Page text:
Set clear targets that help you measure progress - Review and track progress of any implemented changes as you go. Be prepared to act in an agile way and experiment with different solutions if you don’t start to see the kind of progress you’d hoped for.  Determine how your revised policies have impacted your company's performance as well as any feedback from employees and clients. Obtain input from employees with disabilities, from a variety of cultures, and other diverse backgrounds to ensure the changes have improved the travel booking process for all, and not just for the majority. Continuously monitor progress and adjust policies as needed. Policies are always susceptible to change, so it is important to be proactive in monitoring feedback, identifying flaws, and adjusting accordingly to ensure the travel process is accessible and inclusive.

Celebrate any success – I’m not talking about rolling out banners and playing a fanfare when you get DE&I to a better place within your organisation, Afterall we should all be aiming to be inclusive as a bare minimum – but that doesn’t mean you can’t share improvements across the business, thank the hard work of the teams involved, and let everyone know what a huge priority diversity, equity and inclusion are to the business.



As time moves on, more and more businesses and organisations are becoming aware of the need for DE&I to be at the forefront of their actions; this doesn't stop with the everyday office experience or hiring processes. We should aim to ensure all our employees feel safe on business trips and feel equally able to travel compared to their colleagues. Making targeted changes that address current inequalities or barriers to business travel helps your entire workforce see that inclusion is more than just a buzzword for you. You are committed to genuine change.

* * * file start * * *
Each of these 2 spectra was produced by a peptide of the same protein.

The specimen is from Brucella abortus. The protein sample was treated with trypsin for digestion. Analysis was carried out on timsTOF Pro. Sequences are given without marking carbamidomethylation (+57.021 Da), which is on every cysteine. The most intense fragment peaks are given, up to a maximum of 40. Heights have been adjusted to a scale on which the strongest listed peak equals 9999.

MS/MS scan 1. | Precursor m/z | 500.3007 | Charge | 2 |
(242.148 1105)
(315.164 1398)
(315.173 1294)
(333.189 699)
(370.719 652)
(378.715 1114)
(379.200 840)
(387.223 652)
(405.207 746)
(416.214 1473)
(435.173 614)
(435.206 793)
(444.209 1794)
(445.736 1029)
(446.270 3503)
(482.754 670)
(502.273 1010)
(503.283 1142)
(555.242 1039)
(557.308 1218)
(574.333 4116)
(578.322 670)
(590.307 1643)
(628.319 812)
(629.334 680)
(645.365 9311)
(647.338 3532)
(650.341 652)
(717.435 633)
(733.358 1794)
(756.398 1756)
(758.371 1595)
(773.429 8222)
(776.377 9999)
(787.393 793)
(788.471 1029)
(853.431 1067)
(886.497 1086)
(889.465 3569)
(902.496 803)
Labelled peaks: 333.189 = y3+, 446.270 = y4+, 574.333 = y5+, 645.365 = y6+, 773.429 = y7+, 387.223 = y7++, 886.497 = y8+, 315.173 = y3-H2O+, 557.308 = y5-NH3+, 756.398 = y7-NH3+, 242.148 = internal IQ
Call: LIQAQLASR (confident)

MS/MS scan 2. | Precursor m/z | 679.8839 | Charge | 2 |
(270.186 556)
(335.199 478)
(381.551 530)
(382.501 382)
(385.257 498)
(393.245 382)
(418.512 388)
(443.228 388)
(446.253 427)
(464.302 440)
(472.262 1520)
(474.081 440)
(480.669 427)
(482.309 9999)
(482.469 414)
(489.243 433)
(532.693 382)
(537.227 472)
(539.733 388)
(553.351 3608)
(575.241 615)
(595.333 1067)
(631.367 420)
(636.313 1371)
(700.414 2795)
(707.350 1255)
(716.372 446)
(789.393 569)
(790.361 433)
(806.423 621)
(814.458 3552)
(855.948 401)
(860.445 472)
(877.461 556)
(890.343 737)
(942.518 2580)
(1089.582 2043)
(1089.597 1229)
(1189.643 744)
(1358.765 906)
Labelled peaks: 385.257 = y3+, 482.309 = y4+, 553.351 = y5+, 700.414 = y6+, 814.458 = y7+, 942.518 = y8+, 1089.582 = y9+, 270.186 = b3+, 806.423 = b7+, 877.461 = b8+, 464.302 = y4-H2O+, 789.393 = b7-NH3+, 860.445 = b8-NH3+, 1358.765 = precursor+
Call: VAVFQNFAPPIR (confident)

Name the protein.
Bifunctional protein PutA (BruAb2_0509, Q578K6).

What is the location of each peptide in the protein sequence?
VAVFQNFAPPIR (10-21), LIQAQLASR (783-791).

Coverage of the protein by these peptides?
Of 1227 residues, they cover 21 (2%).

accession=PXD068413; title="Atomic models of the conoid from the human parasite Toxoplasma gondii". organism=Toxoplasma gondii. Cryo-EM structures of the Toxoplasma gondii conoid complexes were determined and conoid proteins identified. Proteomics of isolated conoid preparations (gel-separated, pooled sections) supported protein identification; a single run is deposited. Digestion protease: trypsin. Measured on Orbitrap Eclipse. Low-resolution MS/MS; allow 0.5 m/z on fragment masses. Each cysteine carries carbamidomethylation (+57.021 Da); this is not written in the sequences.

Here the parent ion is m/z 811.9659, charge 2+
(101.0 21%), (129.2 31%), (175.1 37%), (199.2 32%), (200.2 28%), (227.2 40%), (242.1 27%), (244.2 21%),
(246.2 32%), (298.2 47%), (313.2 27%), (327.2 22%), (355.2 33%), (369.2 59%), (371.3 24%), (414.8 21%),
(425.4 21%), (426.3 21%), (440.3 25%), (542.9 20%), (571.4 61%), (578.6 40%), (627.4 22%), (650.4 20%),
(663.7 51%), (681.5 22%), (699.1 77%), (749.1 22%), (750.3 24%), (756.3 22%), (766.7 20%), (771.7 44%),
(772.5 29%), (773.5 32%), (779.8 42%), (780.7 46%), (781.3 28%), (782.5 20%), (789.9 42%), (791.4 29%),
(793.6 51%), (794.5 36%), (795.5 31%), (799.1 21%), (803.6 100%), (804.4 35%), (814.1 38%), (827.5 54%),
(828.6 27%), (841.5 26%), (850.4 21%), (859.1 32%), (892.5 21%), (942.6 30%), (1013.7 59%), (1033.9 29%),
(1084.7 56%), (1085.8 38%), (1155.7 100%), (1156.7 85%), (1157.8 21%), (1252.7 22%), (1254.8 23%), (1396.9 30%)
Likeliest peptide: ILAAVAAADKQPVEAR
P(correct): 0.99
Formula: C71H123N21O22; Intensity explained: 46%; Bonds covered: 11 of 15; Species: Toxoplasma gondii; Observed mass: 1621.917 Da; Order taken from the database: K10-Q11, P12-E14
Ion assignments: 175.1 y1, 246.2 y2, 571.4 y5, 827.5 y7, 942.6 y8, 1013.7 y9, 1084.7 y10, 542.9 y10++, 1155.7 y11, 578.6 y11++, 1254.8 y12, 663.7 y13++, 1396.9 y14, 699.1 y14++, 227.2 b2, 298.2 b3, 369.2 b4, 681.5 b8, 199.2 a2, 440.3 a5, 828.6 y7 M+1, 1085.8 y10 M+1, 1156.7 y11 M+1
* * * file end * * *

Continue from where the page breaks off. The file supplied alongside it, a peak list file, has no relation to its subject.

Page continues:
Employee travel bookings are an excellent place to start with providing all your team members with an inclusive experience that considers cultural, physical, and emotional needs. It's time that businesses act and move beyond symbolic statements of inclusivity with meaningful steps like taking travel booking policies into account to foster a truly diverse workplace.

Let’s be clear, everyone deserves the chance to enjoy their work-related journeys without feeling threatened or anxious. Review your travel and travel booking processes and policies today - and ask yourself, are we really doing all we can when it comes to DE&I?

Employee Experience
Business travel enables your company to sit across the table from key clients it helps you build relationships and foster partnerships with prospective customers it is in fact the...
Keep reading
Employee Experience
Having a plan for your first days on the job can set you on a more solid path to success in your new finance leader role Writing down your plan and every major step involved can help...
Keep reading
Employee Experience
Employees around the world are taking a hard look at work Since the COVID pandemic upended our lives at home and in the office people are asking themselves what their jobs mean to them...
Keep reading